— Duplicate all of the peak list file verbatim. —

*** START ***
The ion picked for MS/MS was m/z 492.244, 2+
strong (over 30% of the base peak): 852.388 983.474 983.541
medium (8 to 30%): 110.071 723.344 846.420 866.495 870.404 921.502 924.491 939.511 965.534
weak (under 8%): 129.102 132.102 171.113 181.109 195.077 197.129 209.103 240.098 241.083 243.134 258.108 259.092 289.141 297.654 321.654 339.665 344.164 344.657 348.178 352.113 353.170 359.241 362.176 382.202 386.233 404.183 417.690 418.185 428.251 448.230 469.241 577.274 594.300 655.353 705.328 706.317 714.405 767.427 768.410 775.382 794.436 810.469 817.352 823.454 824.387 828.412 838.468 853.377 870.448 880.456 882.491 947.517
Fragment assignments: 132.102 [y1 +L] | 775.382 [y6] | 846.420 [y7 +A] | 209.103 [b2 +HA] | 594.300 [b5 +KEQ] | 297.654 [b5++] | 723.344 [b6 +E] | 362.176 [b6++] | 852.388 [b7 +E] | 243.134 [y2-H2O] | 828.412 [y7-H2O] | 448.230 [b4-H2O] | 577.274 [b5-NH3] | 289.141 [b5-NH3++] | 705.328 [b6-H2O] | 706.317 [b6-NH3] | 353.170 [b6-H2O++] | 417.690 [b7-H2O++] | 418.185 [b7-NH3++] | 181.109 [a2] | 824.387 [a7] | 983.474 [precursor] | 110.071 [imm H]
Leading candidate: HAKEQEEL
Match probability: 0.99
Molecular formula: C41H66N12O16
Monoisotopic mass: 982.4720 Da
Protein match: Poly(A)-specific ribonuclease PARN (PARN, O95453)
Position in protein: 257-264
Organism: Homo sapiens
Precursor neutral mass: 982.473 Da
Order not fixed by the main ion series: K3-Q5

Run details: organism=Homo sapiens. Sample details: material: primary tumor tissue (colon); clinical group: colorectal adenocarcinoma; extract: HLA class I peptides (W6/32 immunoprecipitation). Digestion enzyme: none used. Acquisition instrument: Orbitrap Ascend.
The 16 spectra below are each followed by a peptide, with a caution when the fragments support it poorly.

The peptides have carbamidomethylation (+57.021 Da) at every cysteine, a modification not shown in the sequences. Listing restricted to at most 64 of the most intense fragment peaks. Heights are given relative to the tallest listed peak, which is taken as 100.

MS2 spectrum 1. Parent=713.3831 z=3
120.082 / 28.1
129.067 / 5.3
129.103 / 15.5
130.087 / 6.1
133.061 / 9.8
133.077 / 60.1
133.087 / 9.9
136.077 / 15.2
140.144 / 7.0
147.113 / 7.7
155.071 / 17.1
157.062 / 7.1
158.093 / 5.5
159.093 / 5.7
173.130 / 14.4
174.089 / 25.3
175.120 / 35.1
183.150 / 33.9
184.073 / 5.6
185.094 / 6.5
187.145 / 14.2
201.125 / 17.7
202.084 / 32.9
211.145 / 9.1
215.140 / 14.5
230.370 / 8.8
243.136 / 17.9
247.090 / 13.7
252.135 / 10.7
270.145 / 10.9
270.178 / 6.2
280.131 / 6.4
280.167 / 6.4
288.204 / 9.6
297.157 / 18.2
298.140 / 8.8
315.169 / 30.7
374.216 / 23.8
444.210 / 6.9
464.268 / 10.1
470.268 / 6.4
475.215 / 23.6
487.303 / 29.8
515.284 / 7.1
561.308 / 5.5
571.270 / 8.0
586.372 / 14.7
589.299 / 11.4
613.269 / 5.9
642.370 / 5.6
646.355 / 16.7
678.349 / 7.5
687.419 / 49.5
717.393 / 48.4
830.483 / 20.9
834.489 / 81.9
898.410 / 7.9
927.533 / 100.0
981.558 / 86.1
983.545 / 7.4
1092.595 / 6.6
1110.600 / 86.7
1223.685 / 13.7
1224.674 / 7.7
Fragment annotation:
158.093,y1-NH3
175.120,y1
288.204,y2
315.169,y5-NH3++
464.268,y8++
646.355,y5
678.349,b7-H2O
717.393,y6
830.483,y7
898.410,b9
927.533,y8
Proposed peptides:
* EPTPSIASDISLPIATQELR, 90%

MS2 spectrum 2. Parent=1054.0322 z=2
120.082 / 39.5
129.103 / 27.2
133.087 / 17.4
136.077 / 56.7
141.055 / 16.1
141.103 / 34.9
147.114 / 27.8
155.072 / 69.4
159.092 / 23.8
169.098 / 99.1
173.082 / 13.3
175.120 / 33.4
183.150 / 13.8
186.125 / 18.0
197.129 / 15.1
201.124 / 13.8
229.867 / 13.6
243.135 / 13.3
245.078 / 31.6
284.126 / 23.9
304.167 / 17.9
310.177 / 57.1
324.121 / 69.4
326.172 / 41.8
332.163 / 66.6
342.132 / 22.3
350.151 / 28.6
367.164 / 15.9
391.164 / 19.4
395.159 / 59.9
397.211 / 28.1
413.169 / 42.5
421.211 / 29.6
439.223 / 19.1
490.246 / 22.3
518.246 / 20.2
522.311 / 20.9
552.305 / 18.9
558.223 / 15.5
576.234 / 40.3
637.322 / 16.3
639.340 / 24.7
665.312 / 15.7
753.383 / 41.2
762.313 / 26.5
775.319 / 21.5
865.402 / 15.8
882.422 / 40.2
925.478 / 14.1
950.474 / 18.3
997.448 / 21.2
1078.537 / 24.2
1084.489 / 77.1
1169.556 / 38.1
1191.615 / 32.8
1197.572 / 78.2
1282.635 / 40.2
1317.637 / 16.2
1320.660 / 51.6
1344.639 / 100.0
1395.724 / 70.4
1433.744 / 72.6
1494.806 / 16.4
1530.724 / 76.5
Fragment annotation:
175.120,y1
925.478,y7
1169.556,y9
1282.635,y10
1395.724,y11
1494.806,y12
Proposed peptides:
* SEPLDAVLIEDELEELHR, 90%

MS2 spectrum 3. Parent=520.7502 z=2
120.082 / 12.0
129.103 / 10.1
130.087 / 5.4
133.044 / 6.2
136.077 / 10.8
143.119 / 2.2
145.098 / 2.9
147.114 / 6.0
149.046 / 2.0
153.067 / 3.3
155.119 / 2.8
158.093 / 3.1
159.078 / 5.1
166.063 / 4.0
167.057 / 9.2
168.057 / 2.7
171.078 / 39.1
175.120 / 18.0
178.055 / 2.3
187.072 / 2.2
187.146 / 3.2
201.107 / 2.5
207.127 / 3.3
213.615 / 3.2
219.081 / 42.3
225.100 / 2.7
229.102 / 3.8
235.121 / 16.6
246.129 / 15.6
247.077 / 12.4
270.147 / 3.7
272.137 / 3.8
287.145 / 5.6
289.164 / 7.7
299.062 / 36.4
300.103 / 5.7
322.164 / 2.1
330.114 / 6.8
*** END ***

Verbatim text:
The ion picked for MS/MS was m/z 492.244, 2+
strong (over 30% of the base peak): 852.388 983.474 983.541
medium (8 to 30%): 110.071 723.344 846.420 866.495 870.404 921.502 924.491 939.511 965.534
weak (under 8%): 129.102 132.102 171.113 181.109 195.077 197.129 209.103 240.098 241.083 243.134 258.108 259.092 289.141 297.654 321.654 339.665 344.164 344.657 348.178 352.113 353.170 359.241 362.176 382.202 386.233 404.183 417.690 418.185 428.251 448.230 469.241 577.274 594.300 655.353 705.328 706.317 714.405 767.427 768.410 775.382 794.436 810.469 817.352 823.454 824.387 828.412 838.468 853.377 870.448 880.456 882.491 947.517
Fragment assignments: 132.102 [y1 +L] | 775.382 [y6] | 846.420 [y7 +A] | 209.103 [b2 +HA] | 594.300 [b5 +KEQ] | 297.654 [b5++] | 723.344 [b6 +E] | 362.176 [b6++] | 852.388 [b7 +E] | 243.134 [y2-H2O] | 828.412 [y7-H2O] | 448.230 [b4-H2O] | 577.274 [b5-NH3] | 289.141 [b5-NH3++] | 705.328 [b6-H2O] | 706.317 [b6-NH3] | 353.170 [b6-H2O++] | 417.690 [b7-H2O++] | 418.185 [b7-NH3++] | 181.109 [a2] | 824.387 [a7] | 983.474 [precursor] | 110.071 [imm H]
Leading candidate: HAKEQEEL
Match probability: 0.99
Molecular formula: C41H66N12O16
Monoisotopic mass: 982.4720 Da
Protein match: Poly(A)-specific ribonuclease PARN (PARN, O95453)
Position in protein: 257-264
Organism: Homo sapiens
Precursor neutral mass: 982.473 Da
Order not fixed by the main ion series: K3-Q5

Run details: organism=Homo sapiens. Sample details: material: primary tumor tissue (colon); clinical group: colorectal adenocarcinoma; extract: HLA class I peptides (W6/32 immunoprecipitation). Digestion enzyme: none used. Acquisition instrument: Orbitrap Ascend.
The 16 spectra below are each followed by a peptide, with a caution when the fragments support it poorly.

The peptides have carbamidomethylation (+57.021 Da) at every cysteine, a modification not shown in the sequences. Listing restricted to at most 64 of the most intense fragment peaks. Heights are given relative to the tallest listed peak, which is taken as 100.

MS2 spectrum 1. Parent=713.3831 z=3
120.082 / 28.1
129.067 / 5.3
129.103 / 15.5
130.087 / 6.1
133.061 / 9.8
133.077 / 60.1
133.087 / 9.9
136.077 / 15.2
140.144 / 7.0
147.113 / 7.7
155.071 / 17.1
157.062 / 7.1
158.093 / 5.5
159.093 / 5.7
173.130 / 14.4
174.089 / 25.3
175.120 / 35.1
183.150 / 33.9
184.073 / 5.6
185.094 / 6.5
187.145 / 14.2
201.125 / 17.7
202.084 / 32.9
211.145 / 9.1
215.140 / 14.5
230.370 / 8.8
243.136 / 17.9
247.090 / 13.7
252.135 / 10.7
270.145 / 10.9
270.178 / 6.2
280.131 / 6.4
280.167 / 6.4
288.204 / 9.6
297.157 / 18.2
298.140 / 8.8
315.169 / 30.7
374.216 / 23.8
444.210 / 6.9
464.268 / 10.1
470.268 / 6.4
475.215 / 23.6
487.303 / 29.8
515.284 / 7.1
561.308 / 5.5
571.270 / 8.0
586.372 / 14.7
589.299 / 11.4
613.269 / 5.9
642.370 / 5.6
646.355 / 16.7
678.349 / 7.5
687.419 / 49.5
717.393 / 48.4
830.483 / 20.9
834.489 / 81.9
898.410 / 7.9
927.533 / 100.0
981.558 / 86.1
983.545 / 7.4
1092.595 / 6.6
1110.600 / 86.7
1223.685 / 13.7
1224.674 / 7.7
Fragment annotation:
158.093,y1-NH3
175.120,y1
288.204,y2
315.169,y5-NH3++
464.268,y8++
646.355,y5
678.349,b7-H2O
717.393,y6
830.483,y7
898.410,b9
927.533,y8
Proposed peptides:
* EPTPSIASDISLPIATQELR, 90%

MS2 spectrum 2. Parent=1054.0322 z=2
120.082 / 39.5
129.103 / 27.2
133.087 / 17.4
136.077 / 56.7
141.055 / 16.1
141.103 / 34.9
147.114 / 27.8
155.072 / 69.4
159.092 / 23.8
169.098 / 99.1
173.082 / 13.3
175.120 / 33.4
183.150 / 13.8
186.125 / 18.0
197.129 / 15.1
201.124 / 13.8
229.867 / 13.6
243.135 / 13.3
245.078 / 31.6
284.126 / 23.9
304.167 / 17.9
310.177 / 57.1
324.121 / 69.4
326.172 / 41.8
332.163 / 66.6
342.132 / 22.3
350.151 / 28.6
367.164 / 15.9
391.164 / 19.4
395.159 / 59.9
397.211 / 28.1
413.169 / 42.5
421.211 / 29.6
439.223 / 19.1
490.246 / 22.3
518.246 / 20.2
522.311 / 20.9
552.305 / 18.9
558.223 / 15.5
576.234 / 40.3
637.322 / 16.3
639.340 / 24.7
665.312 / 15.7
753.383 / 41.2
762.313 / 26.5
775.319 / 21.5
865.402 / 15.8
882.422 / 40.2
925.478 / 14.1
950.474 / 18.3
997.448 / 21.2
1078.537 / 24.2
1084.489 / 77.1
1169.556 / 38.1
1191.615 / 32.8
1197.572 / 78.2
1282.635 / 40.2
1317.637 / 16.2
1320.660 / 51.6
1344.639 / 100.0
1395.724 / 70.4
1433.744 / 72.6
1494.806 / 16.4
1530.724 / 76.5
Fragment annotation:
175.120,y1
925.478,y7
1169.556,y9
1282.635,y10
1395.724,y11
1494.806,y12
Proposed peptides:
* SEPLDAVLIEDELEELHR, 90%

MS2 spectrum 3. Parent=520.7502 z=2
120.082 / 12.0
129.103 / 10.1
130.087 / 5.4
133.044 / 6.2
136.077 / 10.8
143.119 / 2.2
145.098 / 2.9
147.114 / 6.0
149.046 / 2.0
153.067 / 3.3
155.119 / 2.8
158.093 / 3.1
159.078 / 5.1
166.063 / 4.0
167.057 / 9.2
168.057 / 2.7
171.078 / 39.1
175.120 / 18.0
178.055 / 2.3
187.072 / 2.2
187.146 / 3.2
201.107 / 2.5
207.127 / 3.3
213.615 / 3.2
219.081 / 42.3
225.100 / 2.7
229.102 / 3.8
235.121 / 16.6
246.129 / 15.6
247.077 / 12.4
270.147 / 3.7
272.137 / 3.8
287.145 / 5.6
289.164 / 7.7
299.062 / 36.4
300.103 / 5.7
322.164 / 2.1
330.114 / 6.8